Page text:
More Than Just a Rock
Gibraltar, a strategically important port and base in southern Spain, has been a British Overseas Territory since 1713, when Spain ceded it to the United Kingdom under the Treaty of Utrecht, which ended the War of the Spanish Succession. Madrid has long disputed British sovereignty over the Rock, but Gibraltar's inhabitants wished to remain under UK rule, decisively voting out the idea of Spanish sovereignty in 1967 and endorsing UK-Spanish authority in 2002.
At the same time, Gibraltar's 32,000 residents believe that Brexit, which would entail a hard border and thus end freedom of movement of persons and goods, would hurt their economy which is closely tied with neighbouring Spain. Nearly 12,000 Spanish workers cross the border into Gibraltar daily to work there, while the annual number of visitors is estimated at more than 12 million people.
No to Brexit (And to Spain's Claims)
So it didn't come as a surprise that back in 2016, nearly 95 percent of Gibraltarians voted to remain in the EU, unlike their fellow subjects in the UK. Support for remaining in the EU among residents of the exclave was more widespread than in Scotland (62%) and Northern Ireland (55.8%).
Soon after the vote, then-Spanish Foreign Minister Jose Manuel Garcia-Margallo reiterated the idea of sharing sovereignty over Gibraltar with Britain if the latter decided to leave the bloc — something that both the UK and the exclave flatly rejected.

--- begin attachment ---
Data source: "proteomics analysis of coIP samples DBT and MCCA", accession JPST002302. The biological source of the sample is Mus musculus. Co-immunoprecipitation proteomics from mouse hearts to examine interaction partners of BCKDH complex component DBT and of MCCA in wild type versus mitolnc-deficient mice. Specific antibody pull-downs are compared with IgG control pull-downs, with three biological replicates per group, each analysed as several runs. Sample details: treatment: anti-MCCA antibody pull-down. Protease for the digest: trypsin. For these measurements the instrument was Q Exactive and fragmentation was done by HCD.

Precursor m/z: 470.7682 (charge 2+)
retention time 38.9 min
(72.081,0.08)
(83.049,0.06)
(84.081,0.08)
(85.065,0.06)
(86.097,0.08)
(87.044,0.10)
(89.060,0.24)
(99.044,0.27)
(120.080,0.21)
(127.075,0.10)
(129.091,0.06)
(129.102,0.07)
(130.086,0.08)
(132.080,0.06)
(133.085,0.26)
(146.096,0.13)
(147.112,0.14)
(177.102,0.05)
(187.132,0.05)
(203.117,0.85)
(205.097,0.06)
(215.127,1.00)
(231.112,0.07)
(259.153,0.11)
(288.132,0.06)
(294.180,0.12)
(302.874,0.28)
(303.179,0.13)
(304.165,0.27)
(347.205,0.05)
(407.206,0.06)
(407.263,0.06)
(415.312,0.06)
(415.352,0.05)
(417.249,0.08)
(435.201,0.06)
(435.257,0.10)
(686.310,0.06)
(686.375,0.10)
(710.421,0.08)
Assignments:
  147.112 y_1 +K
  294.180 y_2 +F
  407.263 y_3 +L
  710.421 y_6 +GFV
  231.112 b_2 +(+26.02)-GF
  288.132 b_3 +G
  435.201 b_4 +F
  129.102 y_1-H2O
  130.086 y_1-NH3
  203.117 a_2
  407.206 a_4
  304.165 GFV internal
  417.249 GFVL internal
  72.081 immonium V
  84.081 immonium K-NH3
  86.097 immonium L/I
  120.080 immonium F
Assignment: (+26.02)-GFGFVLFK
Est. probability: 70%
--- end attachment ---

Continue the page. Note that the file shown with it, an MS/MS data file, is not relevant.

Effectively, the idea of Brexit left the enclave between a rock and a hard place, as Gibraltar wished to remain part of the bloc while avoiding a Spanish grab on the territory. When Brussels proposed in March 2017 to grant Madrid the right of veto over any divorce deal that applies to Gibraltar, the enclave's Chief Minister Fabian Picardo lashed out at Donald Tusk, President of the European Council.
"Mr. Tusk, who has been given to using the analogies of the divorce and divorce petition, is behaving like a cuckolded husband who is taking it out on the children," Picardo said.
Threats to Veto the Brexit Deal
Since then, London and Brussels have made decisive progress in their protracted talks and have penned a draft agreement that includes a protocol on Gibraltar. However, Theresa May's efforts to seal a Brexit deal without Madrid's approval of the enclave's status have provoked strong opposition from Spain.
Spanish Prime Minister Pedro Sanchez threatened on Friday, after fruitless talks with Theresa May, to block the withdrawal deal unless it is amended to incorporate provisions for direct UK-Spanish negotiations on the Gibraltar issue.
"If there is no deal, it's obvious that what will happen is that [the summit of] the European Council will most likely not take place," he said.
His statement came ahead of Sunday's summit, where 27 EU leaders will meet to rubber-stamp the deal (which requires the unanimous approval of all EU members).
Shortly after, though, Spain's point man for the European Union, Luis Marco Aguiriano, indicated that a happy end may be near. According to him, London and Brussels have agreed to amend the political declaration that sets out the framework for future UK-EU relations, guaranteeing Spain's say on Gibraltar in future trade talks.
His comments have partly quelled fears that Spain could derail the EU summit, but until the declaration is published, there are still concerns about a no-deal scenario. Sunday's summit will show whether this is the beginning of a beautiful friendship between the UK and Spain or just a comma in a decades-long spat.